New morning host no rookie behind the mic

Bill Tinsley, the new host of “Watertown’s Morning News” on AM radio station 790 WTNY, came out of retirement for the duties. Julia Hopkins/Watertown Daily Times

WATERTOWN — A week after William “Bill” Tinsley had settled into his duties as the new host of WTNY-AM’s “Watertown’s Morning News” program, he expressed some remorse.

“I grew up with WTNY,” he said last Monday. “One of my regrets is that my parents aren’t alive to see me sitting in that chair. They loved the station. It was always on at the house, I’ve always held the station in the highest regard.”

Mr. Tinsley’s father, William W. Tinsley II, died in 2003 at the age of 75. His mom, Anne S., died in 2015 at the age of 89. They both encouraged Bill’s career in broadcasting, beginning in their basement on Woodside Drive, town of Watertown.

In his early teens, Mr. Tinsley set up a “radio station” in the basement, which had a direct line to GE Cable in Watertown and which subscribers could listen to.

“That was a lot of fun,” Mr. Tinsley said. “It meant for an interesting childhood. It had quite a following. My parents put in what they called at the time a children’s telephone which I used for my request line.”

There was no shortage for those musical requests.

“That thing would ring in the middle of the night and kept everybody awake,” Mr. Tinsley said. “But we had a ball doing it, and it lasted right through the end of high school.”

Mr. Tinsley now lives on the same street as his parents did. As new host of WTNY’s “Watertown’s Morning News,” he leaves his home a couple hours after midnight for the 2 mile drive to the radio station. On Monday, he said he arrived to work that day at 2 a.m.

“It’s a bit of a challenge, but I’m a nighthawk,” Mr. Tinsley said. “I probably get two-and-a-half to three hours of sleep anyway, whether I have the job or not.”

But he added, with a laugh: “That’s probably responsible for all my mistakes.”

Mr. Tinsley has had a long career in local broadcasting, but in more recent years, he was known as the co-owner of The Apollo Restaurant in the Arsenal Plaza. Mr. Tinsley owned it with his wife, Michelle. They owned it for 11 years after they purchased it from a relative. They were unable to reach a lease renewal agreement with their landlord and the restaurant, which opened in 1988, was closed in December.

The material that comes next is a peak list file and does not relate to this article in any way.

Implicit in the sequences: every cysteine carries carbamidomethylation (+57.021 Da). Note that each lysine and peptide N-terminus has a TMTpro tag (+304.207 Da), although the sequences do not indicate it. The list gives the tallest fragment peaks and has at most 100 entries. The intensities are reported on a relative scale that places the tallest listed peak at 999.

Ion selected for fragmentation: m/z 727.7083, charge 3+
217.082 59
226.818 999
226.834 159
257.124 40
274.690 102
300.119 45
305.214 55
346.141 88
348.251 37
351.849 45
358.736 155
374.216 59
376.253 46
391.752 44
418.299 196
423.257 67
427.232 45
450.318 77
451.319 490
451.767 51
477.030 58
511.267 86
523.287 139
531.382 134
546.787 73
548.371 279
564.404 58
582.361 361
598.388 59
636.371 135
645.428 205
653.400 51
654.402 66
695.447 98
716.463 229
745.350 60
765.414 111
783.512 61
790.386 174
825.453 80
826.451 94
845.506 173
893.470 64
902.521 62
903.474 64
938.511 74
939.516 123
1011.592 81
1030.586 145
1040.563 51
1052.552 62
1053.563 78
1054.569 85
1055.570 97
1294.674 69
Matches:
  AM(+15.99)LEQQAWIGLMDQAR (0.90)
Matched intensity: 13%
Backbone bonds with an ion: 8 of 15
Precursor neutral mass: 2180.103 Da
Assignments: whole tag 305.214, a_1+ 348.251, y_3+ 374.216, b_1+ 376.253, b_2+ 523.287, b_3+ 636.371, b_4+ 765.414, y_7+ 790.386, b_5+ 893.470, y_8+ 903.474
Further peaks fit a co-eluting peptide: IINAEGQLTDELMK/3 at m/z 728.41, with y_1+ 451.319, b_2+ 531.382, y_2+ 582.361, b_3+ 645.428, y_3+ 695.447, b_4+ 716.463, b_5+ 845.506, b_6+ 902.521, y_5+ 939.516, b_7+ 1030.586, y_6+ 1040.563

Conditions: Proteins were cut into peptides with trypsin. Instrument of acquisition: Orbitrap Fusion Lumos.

Mr. Tinsley, 61, then easily settled into retirement. He enjoyed the lack of ringing phones and dealing with staff issues. His mornings featured leisurely neighborhood strolls with Michelle and their dogs.

“We hear almost on a daily basis from people how much they miss the restaurant,” Mr. Tinsley said. “It’s very humbling. I was enjoying full-time retirement. I was loving it. There’s nothing like your own time.”

But he got attuned to a new possibility when he heard that Alan Walts, host of “Watertown’s Morning News,” was retiring.

“I’m thinking, ‘Gee — I’ve needed something to do,’” Mr. Tinsley said. “I don’t play tennis, I don’t golf, I don’t have a boat and I don’t have a sports car. And you can only do so many chores around the house before that gets especially boring. I thought maybe I’d give it a shot just for the fun of it.”

He’s no radio rookie. In 1978, he replaced morning host Fred Angel at WATN-AM. Mr. Angel had left the station for WNCQ.

Mr. Tinsley left WATN for WPBS-TV in 1986, where he worked for 26 years. “It flew right by,” he said.

He now finds himself behind a microphone as a morning radio host following a gap of 33 years. His morning duties are interspersed by folksy chats with station news director Brian Best. On Wednesday, before the 9:30 a.m. break, the pair’s topics ranged from the weather forecast for Halloween and deer collisions to the interview that day with city council candidate Cliff G. Olney III.

All the controls are now digital, which Mr. Tinsley said involved a bit of a learning curve.

“I’m surrounded by about six computers in the control room at WTNY and they’re all crucial,” he said. “It’s a lot of reaching around and sometimes they can be temperamental.”

But something he’s familiar with is giving him poise, along with a perch.

“It’s a stool I brought in from the restaurant,” Mr. Tinsley said. “It’s the only one I kept and I didn’t think I’d use if for anything. I just stored it. But I dusted it off, and there she is.”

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